Photography by Terry Mayer
The summer between high school and college, I took a cross-country road trip on a Greyhound bus and almost wound up joining the military. Somewhere on Interstate 90 between Minnesota and Montana, my best friend and I met a funny and convincing woman who happened to be in the Air Force, and she had us sold. “They take care of you,” she told us. “You should do it!” A few months later I was in college, where I remained for four uninterrupted years, though I fielded a number of calls from recruiters during my first semester.
Though ultimately the military was not the route I took, I’ve always wondered if I could’ve hacked it. I know I probably made the right decision. Many people who know me now probably would find the thought of me in uniform hilarious, but man, their commercials are convincing and their personnel impressive. Having had several jobs that require uniforms, I also understand and appreciate a career in which you don’t have to fight the what-should-I-wear battle every morning. Also, who wouldn’t want to be able to do, oh, I don’t know, more than one real push-up?
This past weekend, I had the chance to satisfy a bit of my military curiosity and test my mettle when I and 15 other lucky souls took a hair-raising ride in the Blue Angels’ Fat Albert C-130, essentially becoming a part of the AirFEST 2009 performance roster.
Despite my coworkers’ best efforts to freak me out about my ride on Fat Albert — they insisted on showing me the 45-degree-angle take-off on YouTube — I really wasn’t nervous about it until I met with my fellow riders on Saturday morning at the Southern Wisconsin Regional Airport terminal. That’s where we received the first of three preride briefings. The passengers included several reporters, four local teachers from Rock Valley Charter School and Beloit Memorial High School, a Marine recruiter from Illinois, five naval petty officers in their bright whites and neckerchiefs and a vice admiral and his entourage, among others.
During the first briefing, we signed a card waiving the U.S. government, etc., of any responsibility for loss of personal possessions or … death, signed by a witness. My enthusiasm revived after the briefing when, while waiting in line for the bathroom, I overheard a Blue Angels pilot explaining that events like these are great for recruitment. “If it boosts recruitment, it’s got to be at least somewhat enjoyable,” I thought to myself. “Otherwise, no one would sign up for this gig.”
A member of the Blue Angels team drove us to the big blue and yellow beast; everyone on the Blue Angels team called it “Bert” — Fat Albert. We received our second briefing planeside, jets buzzing low overhead, and again were informed about the availability of air-sickness bags. Several potential passengers were worried about the strength of their stomachs.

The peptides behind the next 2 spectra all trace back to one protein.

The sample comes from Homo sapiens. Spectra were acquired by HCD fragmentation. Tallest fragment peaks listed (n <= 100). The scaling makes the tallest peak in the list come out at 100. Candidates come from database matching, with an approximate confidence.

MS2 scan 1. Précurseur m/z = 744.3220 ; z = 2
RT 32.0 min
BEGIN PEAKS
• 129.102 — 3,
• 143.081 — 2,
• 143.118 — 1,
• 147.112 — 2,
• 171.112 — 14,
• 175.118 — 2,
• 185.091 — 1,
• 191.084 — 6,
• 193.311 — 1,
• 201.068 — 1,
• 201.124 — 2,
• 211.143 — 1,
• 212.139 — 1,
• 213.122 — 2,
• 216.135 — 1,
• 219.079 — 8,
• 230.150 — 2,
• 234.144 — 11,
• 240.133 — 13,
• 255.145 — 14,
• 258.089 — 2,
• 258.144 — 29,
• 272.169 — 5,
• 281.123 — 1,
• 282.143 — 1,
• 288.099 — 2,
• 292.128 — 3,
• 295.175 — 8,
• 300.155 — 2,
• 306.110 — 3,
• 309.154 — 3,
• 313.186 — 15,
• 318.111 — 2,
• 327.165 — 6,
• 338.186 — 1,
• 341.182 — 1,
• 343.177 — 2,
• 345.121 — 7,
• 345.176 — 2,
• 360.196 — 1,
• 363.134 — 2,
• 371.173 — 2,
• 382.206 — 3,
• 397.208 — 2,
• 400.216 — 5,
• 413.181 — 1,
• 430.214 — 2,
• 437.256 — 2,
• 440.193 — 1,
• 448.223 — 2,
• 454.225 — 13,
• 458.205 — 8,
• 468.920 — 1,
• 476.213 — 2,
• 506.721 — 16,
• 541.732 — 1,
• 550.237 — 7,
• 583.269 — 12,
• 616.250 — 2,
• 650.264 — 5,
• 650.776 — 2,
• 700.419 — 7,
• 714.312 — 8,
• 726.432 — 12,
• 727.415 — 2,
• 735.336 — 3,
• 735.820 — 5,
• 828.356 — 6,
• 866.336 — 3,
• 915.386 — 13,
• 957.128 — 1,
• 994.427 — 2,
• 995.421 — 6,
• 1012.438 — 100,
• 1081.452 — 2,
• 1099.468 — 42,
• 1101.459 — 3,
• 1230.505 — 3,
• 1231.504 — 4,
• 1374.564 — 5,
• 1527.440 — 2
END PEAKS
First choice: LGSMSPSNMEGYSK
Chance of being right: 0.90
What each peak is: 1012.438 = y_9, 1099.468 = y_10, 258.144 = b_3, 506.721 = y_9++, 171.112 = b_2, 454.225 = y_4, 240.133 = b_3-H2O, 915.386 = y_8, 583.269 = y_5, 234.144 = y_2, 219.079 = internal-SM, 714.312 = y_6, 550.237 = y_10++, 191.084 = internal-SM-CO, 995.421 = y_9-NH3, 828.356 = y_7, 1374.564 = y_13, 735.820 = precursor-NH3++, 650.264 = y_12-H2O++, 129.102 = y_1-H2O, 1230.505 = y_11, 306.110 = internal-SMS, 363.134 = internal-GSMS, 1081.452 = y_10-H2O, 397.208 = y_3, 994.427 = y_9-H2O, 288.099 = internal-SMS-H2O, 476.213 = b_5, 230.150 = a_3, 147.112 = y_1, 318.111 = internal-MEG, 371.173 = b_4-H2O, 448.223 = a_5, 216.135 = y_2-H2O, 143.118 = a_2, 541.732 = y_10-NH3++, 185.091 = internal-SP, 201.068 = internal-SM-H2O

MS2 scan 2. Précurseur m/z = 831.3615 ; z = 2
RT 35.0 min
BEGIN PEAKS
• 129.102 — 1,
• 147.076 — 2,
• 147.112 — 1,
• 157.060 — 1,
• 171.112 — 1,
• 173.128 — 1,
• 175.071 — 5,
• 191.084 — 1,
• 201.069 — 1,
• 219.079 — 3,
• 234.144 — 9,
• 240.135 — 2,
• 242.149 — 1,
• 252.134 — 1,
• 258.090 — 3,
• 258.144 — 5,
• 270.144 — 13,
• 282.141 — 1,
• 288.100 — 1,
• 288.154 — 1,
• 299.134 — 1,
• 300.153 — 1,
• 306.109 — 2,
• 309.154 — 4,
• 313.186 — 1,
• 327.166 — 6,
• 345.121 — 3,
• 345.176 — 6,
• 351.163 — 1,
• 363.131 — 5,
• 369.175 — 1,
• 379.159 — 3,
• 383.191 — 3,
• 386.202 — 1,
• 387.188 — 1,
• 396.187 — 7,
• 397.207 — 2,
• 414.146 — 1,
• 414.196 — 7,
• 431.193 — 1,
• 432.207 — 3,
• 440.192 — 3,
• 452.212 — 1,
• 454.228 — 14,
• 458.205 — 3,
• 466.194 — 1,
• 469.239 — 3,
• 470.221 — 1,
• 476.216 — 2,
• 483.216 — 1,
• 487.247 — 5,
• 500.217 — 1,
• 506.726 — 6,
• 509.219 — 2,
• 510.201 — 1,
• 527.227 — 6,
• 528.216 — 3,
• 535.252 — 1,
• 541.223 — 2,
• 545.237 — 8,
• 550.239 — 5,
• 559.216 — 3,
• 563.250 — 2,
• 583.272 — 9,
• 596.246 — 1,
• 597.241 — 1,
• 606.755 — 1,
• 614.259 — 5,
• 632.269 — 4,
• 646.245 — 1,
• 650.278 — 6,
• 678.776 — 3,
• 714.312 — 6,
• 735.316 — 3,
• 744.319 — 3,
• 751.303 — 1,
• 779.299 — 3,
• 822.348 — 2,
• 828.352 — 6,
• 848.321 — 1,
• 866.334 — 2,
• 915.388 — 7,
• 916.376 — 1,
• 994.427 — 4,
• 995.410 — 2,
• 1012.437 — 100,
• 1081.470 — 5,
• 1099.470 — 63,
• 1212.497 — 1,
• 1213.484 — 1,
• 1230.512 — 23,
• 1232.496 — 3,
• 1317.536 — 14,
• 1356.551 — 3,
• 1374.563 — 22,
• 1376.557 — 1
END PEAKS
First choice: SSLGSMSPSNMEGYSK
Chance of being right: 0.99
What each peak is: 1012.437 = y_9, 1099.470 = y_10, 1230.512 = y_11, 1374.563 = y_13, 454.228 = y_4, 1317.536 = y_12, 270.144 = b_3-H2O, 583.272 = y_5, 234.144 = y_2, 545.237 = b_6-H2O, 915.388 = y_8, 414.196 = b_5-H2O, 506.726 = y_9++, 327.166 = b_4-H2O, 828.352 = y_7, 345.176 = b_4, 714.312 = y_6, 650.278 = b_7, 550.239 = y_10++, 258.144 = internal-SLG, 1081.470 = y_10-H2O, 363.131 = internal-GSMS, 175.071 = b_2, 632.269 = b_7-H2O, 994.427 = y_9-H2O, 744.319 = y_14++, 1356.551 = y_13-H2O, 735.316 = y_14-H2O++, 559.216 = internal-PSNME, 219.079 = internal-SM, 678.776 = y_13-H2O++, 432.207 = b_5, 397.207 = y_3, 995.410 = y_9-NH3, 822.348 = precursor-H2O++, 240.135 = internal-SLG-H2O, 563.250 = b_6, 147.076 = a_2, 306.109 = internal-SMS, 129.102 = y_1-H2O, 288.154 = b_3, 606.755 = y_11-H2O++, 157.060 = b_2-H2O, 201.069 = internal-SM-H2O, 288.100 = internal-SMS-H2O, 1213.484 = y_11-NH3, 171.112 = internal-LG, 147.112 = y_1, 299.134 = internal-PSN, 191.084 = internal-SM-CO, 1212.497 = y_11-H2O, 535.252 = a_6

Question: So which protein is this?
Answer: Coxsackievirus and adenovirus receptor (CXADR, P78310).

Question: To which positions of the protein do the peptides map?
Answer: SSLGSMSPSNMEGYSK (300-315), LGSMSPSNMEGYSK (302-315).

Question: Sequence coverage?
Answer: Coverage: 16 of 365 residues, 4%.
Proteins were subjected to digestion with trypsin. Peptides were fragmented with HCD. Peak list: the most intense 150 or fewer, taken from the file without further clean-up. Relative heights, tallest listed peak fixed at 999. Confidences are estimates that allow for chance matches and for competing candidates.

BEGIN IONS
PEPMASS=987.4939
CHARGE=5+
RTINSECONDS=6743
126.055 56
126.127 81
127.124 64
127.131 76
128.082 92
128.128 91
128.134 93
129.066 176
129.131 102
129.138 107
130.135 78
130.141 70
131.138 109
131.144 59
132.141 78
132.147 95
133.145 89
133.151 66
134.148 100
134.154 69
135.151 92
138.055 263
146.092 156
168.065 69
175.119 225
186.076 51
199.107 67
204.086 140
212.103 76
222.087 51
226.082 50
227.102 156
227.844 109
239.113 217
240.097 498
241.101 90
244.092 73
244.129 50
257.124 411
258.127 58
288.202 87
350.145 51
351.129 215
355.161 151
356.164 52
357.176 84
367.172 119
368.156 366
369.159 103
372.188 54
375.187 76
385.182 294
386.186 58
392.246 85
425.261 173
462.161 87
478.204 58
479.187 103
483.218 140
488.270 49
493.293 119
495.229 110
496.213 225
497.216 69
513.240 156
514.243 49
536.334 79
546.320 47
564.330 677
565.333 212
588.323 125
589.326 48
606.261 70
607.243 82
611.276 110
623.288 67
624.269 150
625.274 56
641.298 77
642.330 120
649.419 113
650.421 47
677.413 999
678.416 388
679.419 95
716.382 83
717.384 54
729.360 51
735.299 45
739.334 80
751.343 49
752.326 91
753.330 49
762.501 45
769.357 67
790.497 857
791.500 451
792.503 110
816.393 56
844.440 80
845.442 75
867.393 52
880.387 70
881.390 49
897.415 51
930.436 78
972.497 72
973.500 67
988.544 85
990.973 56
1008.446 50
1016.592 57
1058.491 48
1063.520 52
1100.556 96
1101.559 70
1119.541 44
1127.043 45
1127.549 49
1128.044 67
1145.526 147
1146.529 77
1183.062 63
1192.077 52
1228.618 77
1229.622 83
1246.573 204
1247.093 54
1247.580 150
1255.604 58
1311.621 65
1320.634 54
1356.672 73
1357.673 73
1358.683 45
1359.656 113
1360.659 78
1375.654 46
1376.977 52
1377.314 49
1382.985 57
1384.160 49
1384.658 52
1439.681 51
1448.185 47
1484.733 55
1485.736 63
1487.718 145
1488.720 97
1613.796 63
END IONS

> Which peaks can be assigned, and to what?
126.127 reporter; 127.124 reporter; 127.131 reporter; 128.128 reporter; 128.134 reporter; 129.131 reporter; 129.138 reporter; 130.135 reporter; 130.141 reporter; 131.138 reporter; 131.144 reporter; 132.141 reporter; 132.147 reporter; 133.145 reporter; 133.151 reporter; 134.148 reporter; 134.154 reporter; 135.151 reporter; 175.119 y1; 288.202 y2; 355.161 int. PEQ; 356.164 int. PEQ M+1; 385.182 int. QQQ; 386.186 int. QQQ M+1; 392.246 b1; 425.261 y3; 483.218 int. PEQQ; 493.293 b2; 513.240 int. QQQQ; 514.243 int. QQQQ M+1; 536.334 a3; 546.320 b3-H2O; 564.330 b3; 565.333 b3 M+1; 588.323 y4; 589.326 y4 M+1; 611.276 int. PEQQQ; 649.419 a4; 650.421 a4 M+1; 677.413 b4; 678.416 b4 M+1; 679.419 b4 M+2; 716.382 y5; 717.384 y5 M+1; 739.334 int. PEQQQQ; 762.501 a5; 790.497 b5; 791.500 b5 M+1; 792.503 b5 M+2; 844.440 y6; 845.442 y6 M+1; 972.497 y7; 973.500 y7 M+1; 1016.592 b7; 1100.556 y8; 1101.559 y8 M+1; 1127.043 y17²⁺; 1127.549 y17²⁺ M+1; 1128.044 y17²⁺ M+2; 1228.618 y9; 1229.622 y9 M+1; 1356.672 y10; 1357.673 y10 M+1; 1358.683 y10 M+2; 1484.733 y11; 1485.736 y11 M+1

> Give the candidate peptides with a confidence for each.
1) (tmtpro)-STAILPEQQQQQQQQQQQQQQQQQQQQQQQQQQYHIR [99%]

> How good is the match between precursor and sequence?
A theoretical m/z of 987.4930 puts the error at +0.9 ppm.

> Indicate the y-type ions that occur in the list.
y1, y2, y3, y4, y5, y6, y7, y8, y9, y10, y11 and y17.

“That’s our goal today,” joked Gunnery Sgt. Ben Chapman, leading the briefing. “To make you vomit.”
After a flurry of pictures and even a trip to the cockpit, Fat Albert’s pilots arrived, looking sharp in their blue flight suits. Maj. Drew Hess and Capt. Edward Jorge introduced themselves and briefed their crew. And I thought I talked fast. The most I comprehended of the briefing was when Hess said something about reversing the yolk. My stomach growled. Flashing us another grin, he repeated the brief in layman’s terms, for us civilians, said, “It’s a beautiful day for an air show!” and sent us aboard.
Feeling cocky and self-satisfied, I buckled myself into my seat, enjoying the joshing among the crew. As the engines roared to life, they whooped and hollered and I, ever loud and easily excitable, felt right at home. “I could do this, I could be in the military. I could fly.” I thought. “I like this.”
Seconds later, the invisible hand of positive G-force slammed us into our seats, making us feel as though we weighed three times our normal weight. Just as suddenly, we were all shrieking and airborne, straining against our seat belts, momentarily suspended in midair. The flight tech in front of me, holding on to a step-ladder in the middle of the plane, was completely horizontal to the floor in a Superman pose. My camera, still attached to my neck, landed in the lap of the passenger to my left and I might have accidentally smacked the guy to my right. After we’d all composed ourselves, I asked him how fast we were going.
“Oh, about 330,” he said. “But we’ll probably hit about 375.” Across the plane, I noticed someone making use of his air-sickness bag, and simultaneously started to feel the heat in the plane. More than a few of us were turning gray and dripping with sweat, and as I saw the freshly planted fields of Rock County fly buy at wackily askew angles, I was glad I hadn’t eaten lunch yet. It must have shown on my face. “Are you doing all right?” asked one of the flight techs, looking down at me. It was all I could do to meekly nod before the positive G’s kicked in again.
When we landed, it was not a moment too soon for me. I wobbled out of Fat Albert and fought the urge to lie down on the grass, sufficiently thrilled, respect for military types renewed. Ever gracious, the pilots and crew posed for pictures before sending us on our merry way.
Making my way through the crowds — this was my third year at AirFEST, and Saturday was the most packed I’d ever seen it — I stopped and watched a Navy recruiter doing pull-ups, waiting for my legs to stop shaking.
Driving home to Beloit on U.S. Highway 51, I saw the Blue Angels swooping overhead, in perfect formation, as always. I smiled and waved, thankful that there are brave souls out there who do what they do — so I, apparently ill-suited as I am to intense aviation, don’t have to.